“Dear _____,

Please accept my thanks for your company’s wonderful service around [issue], especially the diligent work of [person] in [department], whose knowledge/attention to detail/great attitude/problem-solving skills/kindness/thoughtfulness/attention to customer needs makes [Your Company] the first place we turn when we need [X kind of goods/services].

Looking forward to many more years of working together, thank you for having people like [Great Person] on your team!

Sincerely,

Big Deal/Title]”

Something about paper makes it all more official-seeming.

3. Social media. 

“@Company, thank you so much for the wonderful service today, the client services rep in your Gary, Indiana office is a customer service star!”

4. Ask the person you want to praise directly how to do it.

Especially if it’s someone you interact with a lot, through work: “You are doing such a wonderful job, is there any quick way to let your company know how much I appreciate it?” 

5. Do those ridiculous surveys sometimes if you can. 

Not specifically for you & your professional contacts, LW, but in general: When retail/food service workers give you those “fill out a survey and maybe win a prize” spiels with your receipts, or your cable installer, etc. asks you to fill out an online survey about their work, if you loved what they did consider taking two minutes and doing the thing. If the person is asking you about it, there’s a high chance it makes a difference for them.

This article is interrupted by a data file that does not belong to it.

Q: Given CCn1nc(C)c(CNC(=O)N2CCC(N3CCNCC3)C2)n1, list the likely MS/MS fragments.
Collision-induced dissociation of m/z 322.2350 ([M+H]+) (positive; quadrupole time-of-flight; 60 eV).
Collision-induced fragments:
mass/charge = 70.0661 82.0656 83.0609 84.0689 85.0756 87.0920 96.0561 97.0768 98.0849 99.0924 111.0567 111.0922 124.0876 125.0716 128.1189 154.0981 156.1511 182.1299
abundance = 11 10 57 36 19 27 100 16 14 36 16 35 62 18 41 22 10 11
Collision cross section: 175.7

Other suggestions, readers?

 

Dear Captain Awkward,

I’m reaching out because, while this is a relatively specific scenario, I’m sure a lot of people feel this way at one time or another. My partner’s old friend group never really warmed to me when I first moved here, and I let that be okay because I knew his ex was still really hurting from their break-up (there was no cheating, I should be clear, and I wasn’t involved). I accepted that they didn’t really see me as a fully-drawn person but rather the reason why everything was different between two of their closest friends now – which isn’t great from the outside. I made a few attempts to get to know the more accepting ones on my own terms, and I had mixed results. Some I do legitimately feel have become friends and I see them semi-regularly. Others were kind to me but clearly not feeling it and we have enough fun when we see each other but don’t really keep in touch. There are a significant amount, including his ex, who I barely see and when I do it’s tense.